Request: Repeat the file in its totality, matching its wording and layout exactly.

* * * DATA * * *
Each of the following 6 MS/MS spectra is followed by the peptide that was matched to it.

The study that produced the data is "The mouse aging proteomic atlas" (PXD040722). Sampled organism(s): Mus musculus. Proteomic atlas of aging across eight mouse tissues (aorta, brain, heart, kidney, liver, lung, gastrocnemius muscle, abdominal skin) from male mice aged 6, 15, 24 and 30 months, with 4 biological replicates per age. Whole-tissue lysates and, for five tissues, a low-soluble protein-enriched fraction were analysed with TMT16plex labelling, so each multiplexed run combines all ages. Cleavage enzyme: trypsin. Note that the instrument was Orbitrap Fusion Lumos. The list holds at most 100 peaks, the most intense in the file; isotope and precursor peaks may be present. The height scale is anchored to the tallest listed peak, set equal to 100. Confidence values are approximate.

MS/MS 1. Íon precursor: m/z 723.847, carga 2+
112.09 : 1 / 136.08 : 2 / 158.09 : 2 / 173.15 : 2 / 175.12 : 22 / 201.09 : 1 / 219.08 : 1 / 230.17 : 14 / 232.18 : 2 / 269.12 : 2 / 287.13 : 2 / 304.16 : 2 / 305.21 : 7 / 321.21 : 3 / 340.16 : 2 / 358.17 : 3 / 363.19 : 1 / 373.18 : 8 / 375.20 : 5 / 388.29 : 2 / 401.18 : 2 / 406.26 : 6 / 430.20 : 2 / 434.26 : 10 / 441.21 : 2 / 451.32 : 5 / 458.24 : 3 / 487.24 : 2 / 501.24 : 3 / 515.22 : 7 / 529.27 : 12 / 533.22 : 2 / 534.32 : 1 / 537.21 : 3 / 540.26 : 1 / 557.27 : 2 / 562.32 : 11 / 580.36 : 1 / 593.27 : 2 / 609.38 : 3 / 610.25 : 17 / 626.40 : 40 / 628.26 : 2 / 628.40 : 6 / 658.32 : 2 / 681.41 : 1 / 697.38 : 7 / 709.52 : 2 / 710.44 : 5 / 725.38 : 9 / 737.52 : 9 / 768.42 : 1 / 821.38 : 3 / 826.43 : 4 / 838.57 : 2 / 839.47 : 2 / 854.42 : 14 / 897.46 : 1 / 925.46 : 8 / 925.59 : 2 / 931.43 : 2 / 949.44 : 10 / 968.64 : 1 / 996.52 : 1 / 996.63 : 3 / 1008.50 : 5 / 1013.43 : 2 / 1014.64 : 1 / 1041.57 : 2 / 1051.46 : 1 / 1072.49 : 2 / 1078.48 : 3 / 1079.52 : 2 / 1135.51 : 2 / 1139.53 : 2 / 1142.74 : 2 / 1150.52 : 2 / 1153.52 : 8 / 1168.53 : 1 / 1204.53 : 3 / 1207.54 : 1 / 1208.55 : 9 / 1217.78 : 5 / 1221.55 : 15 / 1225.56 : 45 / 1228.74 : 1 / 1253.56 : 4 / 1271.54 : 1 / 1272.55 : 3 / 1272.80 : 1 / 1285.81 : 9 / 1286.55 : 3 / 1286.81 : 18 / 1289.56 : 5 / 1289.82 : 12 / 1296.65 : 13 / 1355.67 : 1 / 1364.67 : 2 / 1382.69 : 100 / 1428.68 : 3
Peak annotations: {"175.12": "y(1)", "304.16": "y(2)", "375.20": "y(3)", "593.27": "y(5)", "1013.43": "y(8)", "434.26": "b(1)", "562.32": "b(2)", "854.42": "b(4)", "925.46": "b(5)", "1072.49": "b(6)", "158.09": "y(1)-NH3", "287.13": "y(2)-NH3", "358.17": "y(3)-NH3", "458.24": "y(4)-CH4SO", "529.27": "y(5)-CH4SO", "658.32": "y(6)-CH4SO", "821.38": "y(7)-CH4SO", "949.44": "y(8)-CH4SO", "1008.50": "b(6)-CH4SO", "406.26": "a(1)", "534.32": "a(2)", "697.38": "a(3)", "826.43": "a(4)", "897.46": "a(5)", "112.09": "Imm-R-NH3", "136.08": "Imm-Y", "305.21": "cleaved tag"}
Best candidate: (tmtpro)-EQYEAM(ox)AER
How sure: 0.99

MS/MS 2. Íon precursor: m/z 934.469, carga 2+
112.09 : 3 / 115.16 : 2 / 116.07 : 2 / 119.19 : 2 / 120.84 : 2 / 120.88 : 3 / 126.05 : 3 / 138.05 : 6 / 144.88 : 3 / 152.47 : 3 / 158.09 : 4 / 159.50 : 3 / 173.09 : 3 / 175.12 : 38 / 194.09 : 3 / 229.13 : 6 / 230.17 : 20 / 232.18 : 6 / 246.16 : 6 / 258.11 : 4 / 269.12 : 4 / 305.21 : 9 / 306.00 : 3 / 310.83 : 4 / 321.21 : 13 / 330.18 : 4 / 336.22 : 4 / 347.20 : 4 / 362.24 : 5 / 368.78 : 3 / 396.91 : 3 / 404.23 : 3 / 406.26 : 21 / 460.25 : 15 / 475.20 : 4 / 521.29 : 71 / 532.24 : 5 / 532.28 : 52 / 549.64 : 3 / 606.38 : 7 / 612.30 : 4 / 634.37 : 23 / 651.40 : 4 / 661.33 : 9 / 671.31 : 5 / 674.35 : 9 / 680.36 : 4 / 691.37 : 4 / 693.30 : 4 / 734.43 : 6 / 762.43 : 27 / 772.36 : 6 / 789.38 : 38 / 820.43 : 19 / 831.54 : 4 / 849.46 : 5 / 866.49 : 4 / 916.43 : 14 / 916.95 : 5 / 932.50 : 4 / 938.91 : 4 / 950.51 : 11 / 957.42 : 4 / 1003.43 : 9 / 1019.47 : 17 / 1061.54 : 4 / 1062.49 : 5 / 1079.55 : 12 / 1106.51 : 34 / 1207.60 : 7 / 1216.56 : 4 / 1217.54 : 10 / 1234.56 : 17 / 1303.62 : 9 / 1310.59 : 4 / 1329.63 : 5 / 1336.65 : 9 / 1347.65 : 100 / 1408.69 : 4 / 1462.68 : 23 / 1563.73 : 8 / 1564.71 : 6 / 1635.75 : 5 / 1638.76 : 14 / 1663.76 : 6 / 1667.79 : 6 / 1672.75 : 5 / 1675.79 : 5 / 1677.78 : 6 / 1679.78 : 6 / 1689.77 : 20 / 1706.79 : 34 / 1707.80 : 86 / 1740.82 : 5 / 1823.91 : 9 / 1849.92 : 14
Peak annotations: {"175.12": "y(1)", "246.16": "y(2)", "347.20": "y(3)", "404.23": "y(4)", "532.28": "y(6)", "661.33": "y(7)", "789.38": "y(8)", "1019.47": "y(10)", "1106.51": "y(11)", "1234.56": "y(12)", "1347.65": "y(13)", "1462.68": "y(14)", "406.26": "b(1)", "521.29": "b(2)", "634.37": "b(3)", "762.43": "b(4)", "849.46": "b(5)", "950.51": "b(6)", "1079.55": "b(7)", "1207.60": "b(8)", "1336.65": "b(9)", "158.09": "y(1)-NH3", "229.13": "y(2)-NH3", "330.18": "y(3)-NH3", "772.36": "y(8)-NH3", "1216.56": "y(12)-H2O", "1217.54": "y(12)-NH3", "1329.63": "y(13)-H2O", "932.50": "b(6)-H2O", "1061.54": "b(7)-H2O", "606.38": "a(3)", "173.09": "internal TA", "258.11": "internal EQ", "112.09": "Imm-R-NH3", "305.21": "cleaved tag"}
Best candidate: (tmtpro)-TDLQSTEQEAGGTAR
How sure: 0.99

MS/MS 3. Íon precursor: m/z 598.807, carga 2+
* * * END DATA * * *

Each of the following 6 MS/MS spectra is followed by the peptide that was matched to it.

The study that produced the data is "The mouse aging proteomic atlas" (PXD040722). Sampled organism(s): Mus musculus. Proteomic atlas of aging across eight mouse tissues (aorta, brain, heart, kidney, liver, lung, gastrocnemius muscle, abdominal skin) from male mice aged 6, 15, 24 and 30 months, with 4 biological replicates per age. Whole-tissue lysates and, for five tissues, a low-soluble protein-enriched fraction were analysed with TMT16plex labelling, so each multiplexed run combines all ages. Cleavage enzyme: trypsin. Note that the instrument was Orbitrap Fusion Lumos. The list holds at most 100 peaks, the most intense in the file; isotope and precursor peaks may be present. The height scale is anchored to the tallest listed peak, set equal to 100. Confidence values are approximate.

MS/MS 1. Íon precursor: m/z 723.847, carga 2+
112.09 : 1 / 136.08 : 2 / 158.09 : 2 / 173.15 : 2 / 175.12 : 22 / 201.09 : 1 / 219.08 : 1 / 230.17 : 14 / 232.18 : 2 / 269.12 : 2 / 287.13 : 2 / 304.16 : 2 / 305.21 : 7 / 321.21 : 3 / 340.16 : 2 / 358.17 : 3 / 363.19 : 1 / 373.18 : 8 / 375.20 : 5 / 388.29 : 2 / 401.18 : 2 / 406.26 : 6 / 430.20 : 2 / 434.26 : 10 / 441.21 : 2 / 451.32 : 5 / 458.24 : 3 / 487.24 : 2 / 501.24 : 3 / 515.22 : 7 / 529.27 : 12 / 533.22 : 2 / 534.32 : 1 / 537.21 : 3 / 540.26 : 1 / 557.27 : 2 / 562.32 : 11 / 580.36 : 1 / 593.27 : 2 / 609.38 : 3 / 610.25 : 17 / 626.40 : 40 / 628.26 : 2 / 628.40 : 6 / 658.32 : 2 / 681.41 : 1 / 697.38 : 7 / 709.52 : 2 / 710.44 : 5 / 725.38 : 9 / 737.52 : 9 / 768.42 : 1 / 821.38 : 3 / 826.43 : 4 / 838.57 : 2 / 839.47 : 2 / 854.42 : 14 / 897.46 : 1 / 925.46 : 8 / 925.59 : 2 / 931.43 : 2 / 949.44 : 10 / 968.64 : 1 / 996.52 : 1 / 996.63 : 3 / 1008.50 : 5 / 1013.43 : 2 / 1014.64 : 1 / 1041.57 : 2 / 1051.46 : 1 / 1072.49 : 2 / 1078.48 : 3 / 1079.52 : 2 / 1135.51 : 2 / 1139.53 : 2 / 1142.74 : 2 / 1150.52 : 2 / 1153.52 : 8 / 1168.53 : 1 / 1204.53 : 3 / 1207.54 : 1 / 1208.55 : 9 / 1217.78 : 5 / 1221.55 : 15 / 1225.56 : 45 / 1228.74 : 1 / 1253.56 : 4 / 1271.54 : 1 / 1272.55 : 3 / 1272.80 : 1 / 1285.81 : 9 / 1286.55 : 3 / 1286.81 : 18 / 1289.56 : 5 / 1289.82 : 12 / 1296.65 : 13 / 1355.67 : 1 / 1364.67 : 2 / 1382.69 : 100 / 1428.68 : 3
Peak annotations: {"175.12": "y(1)", "304.16": "y(2)", "375.20": "y(3)", "593.27": "y(5)", "1013.43": "y(8)", "434.26": "b(1)", "562.32": "b(2)", "854.42": "b(4)", "925.46": "b(5)", "1072.49": "b(6)", "158.09": "y(1)-NH3", "287.13": "y(2)-NH3", "358.17": "y(3)-NH3", "458.24": "y(4)-CH4SO", "529.27": "y(5)-CH4SO", "658.32": "y(6)-CH4SO", "821.38": "y(7)-CH4SO", "949.44": "y(8)-CH4SO", "1008.50": "b(6)-CH4SO", "406.26": "a(1)", "534.32": "a(2)", "697.38": "a(3)", "826.43": "a(4)", "897.46": "a(5)", "112.09": "Imm-R-NH3", "136.08": "Imm-Y", "305.21": "cleaved tag"}
Best candidate: (tmtpro)-EQYEAM(ox)AER
How sure: 0.99

MS/MS 2. Íon precursor: m/z 934.469, carga 2+
112.09 : 3 / 115.16 : 2 / 116.07 : 2 / 119.19 : 2 / 120.84 : 2 / 120.88 : 3 / 126.05 : 3 / 138.05 : 6 / 144.88 : 3 / 152.47 : 3 / 158.09 : 4 / 159.50 : 3 / 173.09 : 3 / 175.12 : 38 / 194.09 : 3 / 229.13 : 6 / 230.17 : 20 / 232.18 : 6 / 246.16 : 6 / 258.11 : 4 / 269.12 : 4 / 305.21 : 9 / 306.00 : 3 / 310.83 : 4 / 321.21 : 13 / 330.18 : 4 / 336.22 : 4 / 347.20 : 4 / 362.24 : 5 / 368.78 : 3 / 396.91 : 3 / 404.23 : 3 / 406.26 : 21 / 460.25 : 15 / 475.20 : 4 / 521.29 : 71 / 532.24 : 5 / 532.28 : 52 / 549.64 : 3 / 606.38 : 7 / 612.30 : 4 / 634.37 : 23 / 651.40 : 4 / 661.33 : 9 / 671.31 : 5 / 674.35 : 9 / 680.36 : 4 / 691.37 : 4 / 693.30 : 4 / 734.43 : 6 / 762.43 : 27 / 772.36 : 6 / 789.38 : 38 / 820.43 : 19 / 831.54 : 4 / 849.46 : 5 / 866.49 : 4 / 916.43 : 14 / 916.95 : 5 / 932.50 : 4 / 938.91 : 4 / 950.51 : 11 / 957.42 : 4 / 1003.43 : 9 / 1019.47 : 17 / 1061.54 : 4 / 1062.49 : 5 / 1079.55 : 12 / 1106.51 : 34 / 1207.60 : 7 / 1216.56 : 4 / 1217.54 : 10 / 1234.56 : 17 / 1303.62 : 9 / 1310.59 : 4 / 1329.63 : 5 / 1336.65 : 9 / 1347.65 : 100 / 1408.69 : 4 / 1462.68 : 23 / 1563.73 : 8 / 1564.71 : 6 / 1635.75 : 5 / 1638.76 : 14 / 1663.76 : 6 / 1667.79 : 6 / 1672.75 : 5 / 1675.79 : 5 / 1677.78 : 6 / 1679.78 : 6 / 1689.77 : 20 / 1706.79 : 34 / 1707.80 : 86 / 1740.82 : 5 / 1823.91 : 9 / 1849.92 : 14
Peak annotations: {"175.12": "y(1)", "246.16": "y(2)", "347.20": "y(3)", "404.23": "y(4)", "532.28": "y(6)", "661.33": "y(7)", "789.38": "y(8)", "1019.47": "y(10)", "1106.51": "y(11)", "1234.56": "y(12)", "1347.65": "y(13)", "1462.68": "y(14)", "406.26": "b(1)", "521.29": "b(2)", "634.37": "b(3)", "762.43": "b(4)", "849.46": "b(5)", "950.51": "b(6)", "1079.55": "b(7)", "1207.60": "b(8)", "1336.65": "b(9)", "158.09": "y(1)-NH3", "229.13": "y(2)-NH3", "330.18": "y(3)-NH3", "772.36": "y(8)-NH3", "1216.56": "y(12)-H2O", "1217.54": "y(12)-NH3", "1329.63": "y(13)-H2O", "932.50": "b(6)-H2O", "1061.54": "b(7)-H2O", "606.38": "a(3)", "173.09": "internal TA", "258.11": "internal EQ", "112.09": "Imm-R-NH3", "305.21": "cleaved tag"}
Best candidate: (tmtpro)-TDLQSTEQEAGGTAR
How sure: 0.99

MS/MS 3. Íon precursor: m/z 598.807, carga 2+